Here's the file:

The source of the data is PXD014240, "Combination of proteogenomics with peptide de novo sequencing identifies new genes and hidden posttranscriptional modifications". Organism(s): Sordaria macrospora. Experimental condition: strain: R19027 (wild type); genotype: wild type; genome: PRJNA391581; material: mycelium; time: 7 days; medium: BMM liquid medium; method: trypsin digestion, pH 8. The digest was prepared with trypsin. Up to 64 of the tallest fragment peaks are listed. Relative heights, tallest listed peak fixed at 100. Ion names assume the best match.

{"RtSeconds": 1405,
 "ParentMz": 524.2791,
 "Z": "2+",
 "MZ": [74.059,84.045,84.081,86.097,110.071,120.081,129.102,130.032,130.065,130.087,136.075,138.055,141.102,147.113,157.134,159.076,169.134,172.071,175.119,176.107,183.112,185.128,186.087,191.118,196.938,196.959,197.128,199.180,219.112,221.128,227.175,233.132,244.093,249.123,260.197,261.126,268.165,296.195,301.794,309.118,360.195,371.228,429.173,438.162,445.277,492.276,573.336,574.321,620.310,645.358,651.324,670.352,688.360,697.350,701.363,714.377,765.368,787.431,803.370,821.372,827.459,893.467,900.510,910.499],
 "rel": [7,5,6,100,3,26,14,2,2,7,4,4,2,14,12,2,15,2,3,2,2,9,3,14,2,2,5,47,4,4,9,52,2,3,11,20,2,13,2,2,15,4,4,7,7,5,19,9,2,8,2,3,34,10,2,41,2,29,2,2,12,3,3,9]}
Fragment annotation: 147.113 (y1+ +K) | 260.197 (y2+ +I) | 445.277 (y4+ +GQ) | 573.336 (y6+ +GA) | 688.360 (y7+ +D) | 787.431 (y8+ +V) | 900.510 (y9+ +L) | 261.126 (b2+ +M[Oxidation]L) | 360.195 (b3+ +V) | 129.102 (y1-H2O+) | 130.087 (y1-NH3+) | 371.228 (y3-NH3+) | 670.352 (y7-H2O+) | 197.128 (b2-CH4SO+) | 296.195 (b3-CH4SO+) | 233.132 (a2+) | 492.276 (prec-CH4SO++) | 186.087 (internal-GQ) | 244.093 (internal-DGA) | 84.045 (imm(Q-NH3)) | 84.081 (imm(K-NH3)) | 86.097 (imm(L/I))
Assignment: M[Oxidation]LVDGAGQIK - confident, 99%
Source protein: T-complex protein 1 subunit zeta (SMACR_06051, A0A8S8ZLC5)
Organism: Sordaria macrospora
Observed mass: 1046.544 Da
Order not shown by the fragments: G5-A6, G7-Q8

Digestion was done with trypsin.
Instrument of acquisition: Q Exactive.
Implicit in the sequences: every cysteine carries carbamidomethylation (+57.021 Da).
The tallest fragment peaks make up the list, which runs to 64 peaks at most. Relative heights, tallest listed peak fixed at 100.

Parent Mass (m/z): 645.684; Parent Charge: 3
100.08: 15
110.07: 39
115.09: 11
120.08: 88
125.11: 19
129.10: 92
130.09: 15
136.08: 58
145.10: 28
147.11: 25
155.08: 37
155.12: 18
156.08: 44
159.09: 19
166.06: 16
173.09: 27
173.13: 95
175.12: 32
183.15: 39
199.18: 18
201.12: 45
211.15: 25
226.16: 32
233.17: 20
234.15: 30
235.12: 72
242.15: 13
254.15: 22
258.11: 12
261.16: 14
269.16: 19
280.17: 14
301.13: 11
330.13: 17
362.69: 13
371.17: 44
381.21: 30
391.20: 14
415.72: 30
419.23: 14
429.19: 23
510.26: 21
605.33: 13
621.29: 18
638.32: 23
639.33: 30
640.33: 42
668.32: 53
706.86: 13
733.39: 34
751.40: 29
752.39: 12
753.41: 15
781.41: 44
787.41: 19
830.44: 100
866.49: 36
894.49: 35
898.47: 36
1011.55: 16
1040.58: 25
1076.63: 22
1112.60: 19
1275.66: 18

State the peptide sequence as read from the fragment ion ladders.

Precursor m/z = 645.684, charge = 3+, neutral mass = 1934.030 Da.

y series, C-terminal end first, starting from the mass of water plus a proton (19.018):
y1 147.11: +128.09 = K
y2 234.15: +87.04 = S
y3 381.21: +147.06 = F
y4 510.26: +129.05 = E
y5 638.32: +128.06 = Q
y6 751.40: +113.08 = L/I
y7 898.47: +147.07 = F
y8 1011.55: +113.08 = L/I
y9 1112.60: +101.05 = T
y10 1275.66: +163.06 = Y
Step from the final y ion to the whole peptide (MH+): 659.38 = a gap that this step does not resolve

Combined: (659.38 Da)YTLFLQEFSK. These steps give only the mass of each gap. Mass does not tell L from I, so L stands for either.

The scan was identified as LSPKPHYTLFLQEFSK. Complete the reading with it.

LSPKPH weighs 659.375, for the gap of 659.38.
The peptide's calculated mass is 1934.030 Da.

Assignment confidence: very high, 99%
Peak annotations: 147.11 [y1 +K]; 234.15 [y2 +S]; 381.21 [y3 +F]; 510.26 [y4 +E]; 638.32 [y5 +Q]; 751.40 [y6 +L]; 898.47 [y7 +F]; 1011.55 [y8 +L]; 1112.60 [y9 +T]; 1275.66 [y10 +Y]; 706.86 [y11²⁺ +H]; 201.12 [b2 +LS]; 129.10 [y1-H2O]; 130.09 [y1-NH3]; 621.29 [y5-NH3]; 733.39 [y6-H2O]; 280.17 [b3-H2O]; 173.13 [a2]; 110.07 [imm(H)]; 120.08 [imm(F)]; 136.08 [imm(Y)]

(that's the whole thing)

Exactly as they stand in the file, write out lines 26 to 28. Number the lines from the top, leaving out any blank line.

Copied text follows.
145.10: 28
147.11: 25
155.08: 37